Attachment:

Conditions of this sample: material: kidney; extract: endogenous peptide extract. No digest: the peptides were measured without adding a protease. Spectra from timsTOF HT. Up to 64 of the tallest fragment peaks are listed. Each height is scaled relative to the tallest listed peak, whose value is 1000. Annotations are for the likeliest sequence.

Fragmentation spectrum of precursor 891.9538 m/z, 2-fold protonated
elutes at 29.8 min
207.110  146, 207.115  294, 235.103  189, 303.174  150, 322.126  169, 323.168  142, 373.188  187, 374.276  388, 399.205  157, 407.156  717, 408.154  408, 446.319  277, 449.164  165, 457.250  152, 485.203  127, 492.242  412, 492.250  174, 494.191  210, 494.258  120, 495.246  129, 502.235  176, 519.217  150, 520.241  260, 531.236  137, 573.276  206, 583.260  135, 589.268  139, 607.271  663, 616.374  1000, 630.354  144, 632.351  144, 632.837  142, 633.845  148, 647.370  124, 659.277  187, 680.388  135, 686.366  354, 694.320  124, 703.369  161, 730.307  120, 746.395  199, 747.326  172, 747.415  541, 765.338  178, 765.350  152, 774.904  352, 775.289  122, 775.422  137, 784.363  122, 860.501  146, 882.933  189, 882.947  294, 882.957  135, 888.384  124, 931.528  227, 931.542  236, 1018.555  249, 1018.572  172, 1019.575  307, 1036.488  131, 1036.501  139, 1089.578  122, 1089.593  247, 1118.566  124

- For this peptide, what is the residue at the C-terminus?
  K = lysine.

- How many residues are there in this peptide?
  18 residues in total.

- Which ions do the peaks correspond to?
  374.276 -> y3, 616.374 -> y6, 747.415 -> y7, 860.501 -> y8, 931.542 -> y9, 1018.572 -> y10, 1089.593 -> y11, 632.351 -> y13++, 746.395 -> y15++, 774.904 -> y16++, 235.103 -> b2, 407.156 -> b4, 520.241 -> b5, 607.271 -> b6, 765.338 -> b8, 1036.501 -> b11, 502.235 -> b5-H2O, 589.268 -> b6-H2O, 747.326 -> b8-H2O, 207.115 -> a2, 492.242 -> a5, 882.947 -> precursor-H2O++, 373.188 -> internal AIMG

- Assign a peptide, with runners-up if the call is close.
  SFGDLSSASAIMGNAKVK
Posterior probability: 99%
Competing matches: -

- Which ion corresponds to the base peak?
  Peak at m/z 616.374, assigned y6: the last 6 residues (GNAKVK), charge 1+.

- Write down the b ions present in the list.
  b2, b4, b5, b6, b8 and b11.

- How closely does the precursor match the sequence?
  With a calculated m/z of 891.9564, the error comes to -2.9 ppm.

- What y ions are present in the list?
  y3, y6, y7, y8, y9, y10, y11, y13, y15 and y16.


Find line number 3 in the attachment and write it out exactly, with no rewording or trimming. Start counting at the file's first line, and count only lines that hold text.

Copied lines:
elutes at 29.8 min